Universities, historic homes, museums, nature trails, and farms dot the picturesque landscape of central Massachusetts. The next time you’re headed out to Amherst be sure to stop by Bread & Butter Restaurant.

Situated just a few minutes from the vibrant downtown, the restaurant is part of the newly renovated Mill District and has much to offer. Chef Brian Knox, focuses on simple cuisine made with fresh, local ingredients. We caught up with Chef Brian the last time we visited. 


bread and butter restaurant

 

Tell us a bit about your background. What inspired you to get into the restaurant industry?
I suppose at a base level, it was a true, passionate love for cooking and food.  But to be honest, it also started out of convenience in looking for a job after college.  I just fell into it somewhat unknowingly.

 

bread and butter restaurant
You’ve been a chef for many years. What made you decide to open your own restaurant?

It was a total control issue, to be sure.  I knew how I wanted things, and the only way to do that was do open my own place.  I had also come to a point where there was no more upward mobility at my current location, so it was either find another job as a chef, or branch off on my own.

 

Now that you’re the boss, what’s your signature dish?
Our signature dish would definitely be our Maple-Sriracha Pork Belly.  I originally intended it to be a small addition to the menu, and it ended up becoming our biggest seller.  Slow roasted, then pan seared, we use it as a straight breakfast side, or in various sandwiches, and even in a Pork Belly Benedict.

 

bread and butter restaurant bread and butter restaurant bread and butter restaurant

Your restaurant is in the Mill District of Amherst. Tell us about why you picked this particular spot for your restaurant.
 The Mill District was a very obvious spot for me to open my first restaurant.  It is an up-and-coming area which we were lucky enough to get a foot-hold in.  I can’t wait to see all of the other businesses that develop over the next couple of years.

 

People are always curious about the life of a chef. What is a typical day like for you?
I usually get to the restaurant between 4 and 5 am, to get the kitchen ready for service.  We open at 6.  Depending on the day of the week, it’s either a nice leisurely pace, or on the weekends, we’re all out crazy from about 8 am on… We close at 3, which is followed by a few hours of prep and paperwork, finally finishing up around 9 or 10, hopefully.  Then back at it again.

 

bread and butter restaurant

 

You have some interesting furniture and architectural elements in your restaurant. Where are the pieces from?

We either built it from scratch (like our poured concrete bar and table tops, or we reclaimed it, like our salvaged leather kitchen doors, which came from the original Greenfield Courthouse.) Our benches, bench backs, and bar valance all came from the Albion Paper Mill in Holyoke, est, 1898.  It was falling down a midst deep deconstruction, but we were able to go in and pick anything and everything we wanted from the space.

Also, all of our dining room chairs were from the Parson Street School in Easthampton, MA.  We were lucky enough to get them through the Trading Post in South Amherst, and they took a lot of refinishing work, but they couldn’t be a better fit.  And finally, our signature barn-board wall came from a friend’s local barn.  We took every other board from a barn that was about to fall down.  We didn’t touch the original 100-year-old worn finish.. just planed down the underside and put it up.  It definitely makes the space.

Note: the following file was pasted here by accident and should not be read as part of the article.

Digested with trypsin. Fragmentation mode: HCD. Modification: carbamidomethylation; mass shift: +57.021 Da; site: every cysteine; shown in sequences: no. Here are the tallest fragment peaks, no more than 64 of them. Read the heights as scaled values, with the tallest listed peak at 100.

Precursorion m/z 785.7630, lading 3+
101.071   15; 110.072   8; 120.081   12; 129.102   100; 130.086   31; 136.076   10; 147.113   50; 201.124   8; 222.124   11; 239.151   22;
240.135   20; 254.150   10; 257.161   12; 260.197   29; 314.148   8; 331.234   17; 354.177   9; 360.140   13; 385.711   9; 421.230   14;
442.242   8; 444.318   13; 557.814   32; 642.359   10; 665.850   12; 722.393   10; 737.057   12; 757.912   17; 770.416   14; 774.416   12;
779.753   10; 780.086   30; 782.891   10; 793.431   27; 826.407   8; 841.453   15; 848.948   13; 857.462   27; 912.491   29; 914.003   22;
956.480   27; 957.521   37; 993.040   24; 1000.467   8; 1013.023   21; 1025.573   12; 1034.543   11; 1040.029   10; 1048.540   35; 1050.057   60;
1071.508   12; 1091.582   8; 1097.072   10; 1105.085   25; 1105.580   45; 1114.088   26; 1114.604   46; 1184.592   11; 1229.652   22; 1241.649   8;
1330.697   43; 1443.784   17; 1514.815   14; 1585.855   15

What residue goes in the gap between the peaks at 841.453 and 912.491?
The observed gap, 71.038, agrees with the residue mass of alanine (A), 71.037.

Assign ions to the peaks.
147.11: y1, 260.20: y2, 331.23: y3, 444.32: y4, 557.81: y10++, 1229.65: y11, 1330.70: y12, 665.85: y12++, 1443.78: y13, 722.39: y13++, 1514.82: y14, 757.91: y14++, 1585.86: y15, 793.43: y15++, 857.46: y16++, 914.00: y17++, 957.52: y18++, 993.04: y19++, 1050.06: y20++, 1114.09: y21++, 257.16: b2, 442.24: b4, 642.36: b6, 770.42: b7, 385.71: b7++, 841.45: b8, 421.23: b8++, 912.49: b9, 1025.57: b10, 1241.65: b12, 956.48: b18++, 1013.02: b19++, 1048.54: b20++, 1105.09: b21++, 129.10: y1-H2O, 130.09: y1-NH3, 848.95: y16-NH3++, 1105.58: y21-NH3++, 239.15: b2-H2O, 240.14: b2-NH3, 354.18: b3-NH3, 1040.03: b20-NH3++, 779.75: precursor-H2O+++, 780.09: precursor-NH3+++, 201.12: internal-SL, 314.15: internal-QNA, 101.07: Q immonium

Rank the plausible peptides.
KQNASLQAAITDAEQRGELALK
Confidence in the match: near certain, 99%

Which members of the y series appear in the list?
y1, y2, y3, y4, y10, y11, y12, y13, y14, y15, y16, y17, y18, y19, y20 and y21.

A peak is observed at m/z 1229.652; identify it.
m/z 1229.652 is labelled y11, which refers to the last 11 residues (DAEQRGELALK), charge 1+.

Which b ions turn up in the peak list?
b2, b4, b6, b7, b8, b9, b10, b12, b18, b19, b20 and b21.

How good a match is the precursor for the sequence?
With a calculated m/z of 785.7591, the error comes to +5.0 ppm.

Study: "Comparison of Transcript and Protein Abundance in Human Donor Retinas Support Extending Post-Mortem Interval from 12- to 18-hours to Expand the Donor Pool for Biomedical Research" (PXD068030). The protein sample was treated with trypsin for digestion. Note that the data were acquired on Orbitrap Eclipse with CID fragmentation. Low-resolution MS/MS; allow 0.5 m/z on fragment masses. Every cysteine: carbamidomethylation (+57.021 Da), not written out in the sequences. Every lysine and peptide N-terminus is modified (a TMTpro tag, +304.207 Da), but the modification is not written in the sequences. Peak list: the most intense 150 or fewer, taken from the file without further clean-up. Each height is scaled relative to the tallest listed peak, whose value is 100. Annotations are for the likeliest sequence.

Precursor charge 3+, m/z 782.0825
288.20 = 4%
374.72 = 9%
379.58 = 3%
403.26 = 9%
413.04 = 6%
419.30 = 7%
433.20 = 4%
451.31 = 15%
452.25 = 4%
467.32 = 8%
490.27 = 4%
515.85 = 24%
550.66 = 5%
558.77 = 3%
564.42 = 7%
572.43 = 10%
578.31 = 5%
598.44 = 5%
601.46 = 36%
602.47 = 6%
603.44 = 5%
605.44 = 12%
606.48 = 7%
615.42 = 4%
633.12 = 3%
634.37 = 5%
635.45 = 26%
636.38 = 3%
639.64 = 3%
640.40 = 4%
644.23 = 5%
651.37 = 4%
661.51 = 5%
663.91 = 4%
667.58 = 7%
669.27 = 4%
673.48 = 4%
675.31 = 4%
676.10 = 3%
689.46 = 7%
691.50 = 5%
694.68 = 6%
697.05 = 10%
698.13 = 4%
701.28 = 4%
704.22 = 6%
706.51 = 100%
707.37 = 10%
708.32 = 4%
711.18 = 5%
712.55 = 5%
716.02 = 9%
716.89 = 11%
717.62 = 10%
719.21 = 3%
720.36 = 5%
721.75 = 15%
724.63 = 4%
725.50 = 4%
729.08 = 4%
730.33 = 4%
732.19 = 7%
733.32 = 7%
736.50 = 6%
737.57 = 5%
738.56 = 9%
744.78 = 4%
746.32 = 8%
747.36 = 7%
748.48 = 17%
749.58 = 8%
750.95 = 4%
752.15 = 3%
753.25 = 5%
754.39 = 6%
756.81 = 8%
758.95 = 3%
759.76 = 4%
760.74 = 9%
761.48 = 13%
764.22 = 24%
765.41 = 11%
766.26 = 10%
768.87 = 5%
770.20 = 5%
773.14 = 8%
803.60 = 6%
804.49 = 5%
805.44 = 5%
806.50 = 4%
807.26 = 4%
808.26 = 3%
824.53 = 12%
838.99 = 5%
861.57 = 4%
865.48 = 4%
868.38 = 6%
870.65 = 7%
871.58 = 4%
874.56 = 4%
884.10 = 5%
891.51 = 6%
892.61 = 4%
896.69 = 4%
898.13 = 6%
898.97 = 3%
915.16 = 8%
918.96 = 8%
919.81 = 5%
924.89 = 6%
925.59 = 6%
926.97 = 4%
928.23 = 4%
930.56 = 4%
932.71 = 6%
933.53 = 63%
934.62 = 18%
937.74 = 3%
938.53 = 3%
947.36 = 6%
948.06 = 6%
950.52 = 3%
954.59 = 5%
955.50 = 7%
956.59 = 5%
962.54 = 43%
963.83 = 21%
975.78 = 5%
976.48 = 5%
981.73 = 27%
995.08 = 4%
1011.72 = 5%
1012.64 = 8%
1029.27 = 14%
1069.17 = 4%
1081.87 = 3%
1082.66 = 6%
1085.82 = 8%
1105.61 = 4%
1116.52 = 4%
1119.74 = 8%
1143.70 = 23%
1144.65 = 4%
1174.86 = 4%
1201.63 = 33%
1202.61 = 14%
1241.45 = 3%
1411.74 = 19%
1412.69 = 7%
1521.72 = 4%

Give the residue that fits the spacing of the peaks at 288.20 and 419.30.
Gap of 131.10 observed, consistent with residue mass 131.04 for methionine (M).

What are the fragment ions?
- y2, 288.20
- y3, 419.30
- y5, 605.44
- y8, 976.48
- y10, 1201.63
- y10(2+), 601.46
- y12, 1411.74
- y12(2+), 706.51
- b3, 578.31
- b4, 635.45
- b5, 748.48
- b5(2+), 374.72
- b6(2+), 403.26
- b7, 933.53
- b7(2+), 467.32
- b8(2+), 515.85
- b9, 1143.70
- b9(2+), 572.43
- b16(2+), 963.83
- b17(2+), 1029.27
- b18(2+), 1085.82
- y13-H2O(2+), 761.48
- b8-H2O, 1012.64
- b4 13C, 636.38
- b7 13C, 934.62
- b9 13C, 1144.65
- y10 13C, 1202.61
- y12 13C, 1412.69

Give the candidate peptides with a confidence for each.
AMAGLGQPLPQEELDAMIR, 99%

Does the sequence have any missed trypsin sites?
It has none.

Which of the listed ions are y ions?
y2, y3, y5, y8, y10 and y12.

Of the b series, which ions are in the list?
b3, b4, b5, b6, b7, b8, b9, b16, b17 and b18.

What made you decide to focus your menu on breakfast and lunch only? Why not dinner?
Breakfast is what I knew for years, and I also saw an opportunity.  I was the sous-chef for another popular local breakfast spot, and saw that there was a line out the door every weekend.  That begged for another place, far on the other side of town, so it wasn’t exactly competition… just another choice in the marketplace.

 

We know you love using local ingredients. Who are some of your local suppliers?
Local ingredients mean so much to me.   If it can be worked into our menu, and it’s grown locally, I’ll take it.  Some of our local suppliers include Kitchen Garden Farm, Queen’s Greens Farm, Book & Plow Farm, Doubleday Farm, and many more.  For larger local suppliers, we use Squash and Black River Produce.

 

bread and butter restaurant

Some say you can judge chef by his omelet. Since omelets are a staple on your menu, what advice do you have for home cooks who are trying to turn out a perfect omelet?
There are so many different techniques to use, but to be honest, if you use a good pan, and the best eggs you can find, then you’re well on your way. With great eggs and a great pan, you’ll always do well.  That’s how we treat things here at the restaurant.  If you start with great ingredients, it’s pretty hard to mess things up.

 

Anything you’d like to share with our readers?
I want everyone to know that we treat breakfast and lunch from the viewpoint that many other restaurants take for dinner.  We cook everything a la minute, from scratch.  Nothing is pre-made, no microwaves. Every egg is cracked to order.  I make a fresh, small-batch hollandaise for every four or five orders.   It might take a little longer than usual because of that, but we think it’s well worth the wait.

 

Visit Bread and Butter Restaurant
68 Cowls Road
Amherst, MA 01002


Visit the Jennifer Bakos Photography website.


 

Fresh New England

Get inspired to love & support local food. We have some great ideas sprouting up so browse our site for more delicious finds.

No Comments Yet

Comments are closed

X
X